by Tom Gaylord
Writing as B.B. Pelletier

Umarex Forge.

This report covers:

  • Different
  • Ballbearing detent
  • Power
  • Stock
  • Size
  • Picatinny rail
  • Scope included
  • Open sights
  • Trigger
  • TNT
  • Synthetics
  • Where is it made?
  • Many good things

Today we begin looking at an air rifle I have been waiting to review since first seeing it at this year’s SHOT Show. Every SHOT Show has dramatic new products that all writers scramble to review. Then there are the quiet new products that don’t seem to attract as much attention. But some things I am always looking for fall into this quiet group, and the Forge from Umarex is one such gun.


The Forge is a different breakbarrel. For starters, although it develops an advertised 1,250 f.p.s. with lead-free pellets, it’s relatively easy to cock! Of course I will measure the effort in Part 2, but I’m estimating something around the specified 30 lbs. For a gas piston, that is remarkable! Easy cocking is one thing I am always looking for.

At present the Forge comes only in .177 caliber.

Ball bearing detent

The breech is held shut by a ball bearing. It’s got a powerful return spring, so you do have to slap the muzzle to open the breech, but it closes smooth and easy.

Forge ball bearing detent
The breech is held shut by a ball bearing.


Pyramyd Air shows the Forge as a 1,050 f.p.s. rifle, while the box states 1,250 with lead-free pellets. I guess I will have to sort that out for you in the velocity test. Really, with this kind of power available, I’m more interested in what it will do with heavier lead pellets.


Then there is the all-wood stock. Yes, at a retail price of $150 the Forge has a wood stock, and it’s not what you typically see on a rifle at this price. Typically a wood stock on a $150 rifle is smooth and has an opaque finish over some nondescript hardwood. The Forge stock is dark beech with some grain showing, and the forearm is a semi-beavertail (flares out). There are panels of sharp checkering on both sides of the forearm and pistol grip. This stock has some shape to it, and it feels nice when shouldered.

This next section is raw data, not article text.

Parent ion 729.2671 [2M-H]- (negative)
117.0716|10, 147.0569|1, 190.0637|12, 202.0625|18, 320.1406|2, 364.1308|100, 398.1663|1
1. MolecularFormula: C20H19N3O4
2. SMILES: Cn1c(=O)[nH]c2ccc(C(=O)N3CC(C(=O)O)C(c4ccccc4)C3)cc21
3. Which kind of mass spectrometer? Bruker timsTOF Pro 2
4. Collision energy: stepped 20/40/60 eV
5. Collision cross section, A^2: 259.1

The Forge weighs 7.8 lbs., according to the specs. The rifle I am testing weighs 7 lbs. 10 oz., which is close to the advertised weight. The overall length is 44-5/8-inches long. Those dimensions make the Forge a large air rifle, but not a heavy one.

Picatinny rail

A full-length Picatinny rail that runs along the top of the spring tube. Actually the spring tube sits inside what Umarex calls the Nucleus Rail System. This will make mounting a scope much easier because these days Weaver rings (that fit a Picatinny base) are very common.

Scope included

The rifle is sold as a combo, so a 4X32 scope is included with the package. It may not be the last word in optical sights, but it comes bundled with the rifle, so you have a head start on scoping your new airgun.

Open sights

The Forge also comes with adjustable open sights! That’s another thing I look for in an inexpensive air rifle. And these sights appear to adjust very precisely. They do have fiberoptics on both front and rear, but the profile of the front blade is square, so with the right lighting (to kill the glow from the fiberoptics) I think I will be able to do some good work. We will find out in the first accuracy test. Open sights are another thing I want on an inexpensive air rifle.

Forge rear sight
The rear sight is precisely adjustable.


The 2-stage trigger has an adjustment for the length of the first stage, but nothing for the pull weight. I will test the pull for you in part 2 and report on the trigger in greater detail in the accuracy tests.

The safety is automatic, unfortunately. But it is easy to release by pushing the lever forward, so it’s not a big distraction.


The gas piston in the Forge is something called Turbo Nitrogen Technology, or TNT for short. The name tells me they used nitrogen (instead of plain air) to pressurize the gas-spring piston unit and that’s what reduced the cocking effort.


There is a lot of synthetic material on the outside of the Forge. Besides the scope base rail that encloses the spring tube, the barrel ends in a huge synthetic muzzle brake that’s an easy grip for cocking. I looked inside the brake and I think I can see baffles. The sights are mostly synthetic and the triggerguard is, as well. The trigger blade is metal however.

I think the synthetics on the Forge are well done and suit the rifle very well. But I know there are some who will not tolerate any plastic on an airgun, so I’m telling you what’s there.

The buttpad is the strangest one I’ve ever seen. It is triangular in shape and occupies a significant portion of the rear of the stock. It’s covered with thin rubber that’s very grippy, so it accomplishes everything we want from a buttpad. And I think it looks sharp!

Where is it made?

To come in at this price the Forge has to be made in China. That used to be the kiss of death for an airgun, but in recent times airgun importers have learned that price doesn’t sell guns by itself. They have to work o0r they will tank. I won’t cut the Forge any slack in the test, but on first examination it appears someone who knows the market has had a hand with this development.

Many good things

The Forge has a lot going for it. The price is great; it has adjustable sights; the power is good; cocking is easy and the feel and aesthetics of the rifle are very stylish and nice. It looks and feels like a lot more than the retail price. There is just one more thing this rifle needs.

If it also turns out to be accurate, I think Umarex will have knocked it out of the park! I’m rooting for it!